The review Plaka is 4.6m by 2.0m, and most opinions would call that a small boat and a very small centre console. But despite the modest beam, some of which is consumed by the semi-circular sectioned buoyant sides, there is plenty of deck space. And the boat’s stability makes every particle of it useable. Stand on top of one of the sides – two of us did that at the same time – and the resulting list is not even close to worrying.
The bottom’s deadrise is 24deg, which makes the achievement even more noteworthy. It all works because the boat is shaped and works like a rigid inflatable, vast buoyancy coming into play as soon as it starts to heel or list. The bottom is more than just sharp: it shows considerable thought in its shape. A deep, bulbous keel is moulded in, tapering up as it runs aft from the forefoot. This puts the bulk of its buoyancy where it is most wanted.
The simplicity motif extends to the seats: a pair of boxes, one spanning the beam ahead of the transom, the other ahead of the console. Because they are moulded the tops have had shape put into them and, with the give inherent in plastic, they are acceptably comfortable. The rear box takes the battery with plenty of room left over. The forward one has a removable liner with an air gap between it and the box. This would make useful insulation if using the liner to contain ice slurry.
The console itself can easily hold the life jackets and flare container. Storage is completed by an anchor well simply made by a metal plate pounding off a section of the bow, and the space between transom and rear seat that can take a rank of portable fuel tanks.
The nearest things to luxury on board are the carpet and the T-top Bimini, although the latter is an optional extra. But the necessities are here: grab rails for the rear seat and the console, side and bow rails, beefy cleats, and well placed controls. The heavy-duty cruciform bitt in the bow is especially appropriate: Plakas are popular tenders, and they need strong points for attaching towlines.
Other typical users of these boats are divers, crabbers and cray pot pullers – people who appreciate the steadiness. You will see a lot of them kept permanently in the water, because marine growth finds it hard to get a grip; the occasional snorkelling session with a sponge clears it. Because Plakas satisfy survey requirements without modification, large numbers of them are in commercial use.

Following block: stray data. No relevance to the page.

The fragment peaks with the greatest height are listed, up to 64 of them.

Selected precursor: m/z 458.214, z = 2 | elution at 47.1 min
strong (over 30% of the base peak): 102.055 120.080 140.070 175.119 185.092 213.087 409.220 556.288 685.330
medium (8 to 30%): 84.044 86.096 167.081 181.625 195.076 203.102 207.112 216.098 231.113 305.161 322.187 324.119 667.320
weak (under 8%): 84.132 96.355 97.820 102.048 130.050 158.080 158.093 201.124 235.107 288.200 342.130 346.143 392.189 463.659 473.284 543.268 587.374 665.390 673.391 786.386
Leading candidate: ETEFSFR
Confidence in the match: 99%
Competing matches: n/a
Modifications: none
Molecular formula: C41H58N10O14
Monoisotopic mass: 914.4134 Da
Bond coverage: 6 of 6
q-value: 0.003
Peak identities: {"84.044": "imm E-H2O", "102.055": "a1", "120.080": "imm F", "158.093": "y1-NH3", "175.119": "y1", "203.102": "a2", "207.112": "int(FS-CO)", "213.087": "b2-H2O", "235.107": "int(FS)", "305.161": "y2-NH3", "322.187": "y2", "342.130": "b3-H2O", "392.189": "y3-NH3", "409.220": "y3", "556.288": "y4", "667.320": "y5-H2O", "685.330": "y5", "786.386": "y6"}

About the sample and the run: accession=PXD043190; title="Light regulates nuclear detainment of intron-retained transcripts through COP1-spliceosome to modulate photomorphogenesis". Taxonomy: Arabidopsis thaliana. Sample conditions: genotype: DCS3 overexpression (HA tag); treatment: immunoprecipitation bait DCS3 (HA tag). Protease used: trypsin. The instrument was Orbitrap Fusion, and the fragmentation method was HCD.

Among other things the survey authorities like about the Plakas is their flotation. The cavity between the inner and outer skins of the hull is foam filled, so that short of complete shredding it is unsinkable. Not a point that they worry about, but these boats are almost indestructible in other ways too. Colour goes all through the material, so minor scratches are almost undetectable, and major scratches or penetrations are fixable invisibly.
They bend if they hit things so major damage is hard to get. The material is soft so they do not hurt any fibreglass boats they lie alongside, and it is UV-stabilised for an indefinite life.
The 4.6’s power range is from 30 to 60hp. Few owners are looking for great speeds so a 40hp motor suits most, and it delivers a 20-knot performance. We had more, a 60hp Yamaha four-stroke that pushed performance up to 30+. With this much urge the 4.6 became close to exciting and responded to subtle dabs of power trim.
Practicalities are always going to be more important than excitements with a boat like this, and there would not be many boats that emphasise more the simple side of boating life. Squid ink washes off with a bucket of water, you could tow it across a beach for hundreds of metres without harm, the world’s clumsiest driver could park it by touch: this is the set and forget boat.
Price from $17,750
Price as reviewed $24,990
Hull weight 310kg
Power range 30-60hp
Motor fitted 60hp Yamaha 4-stroke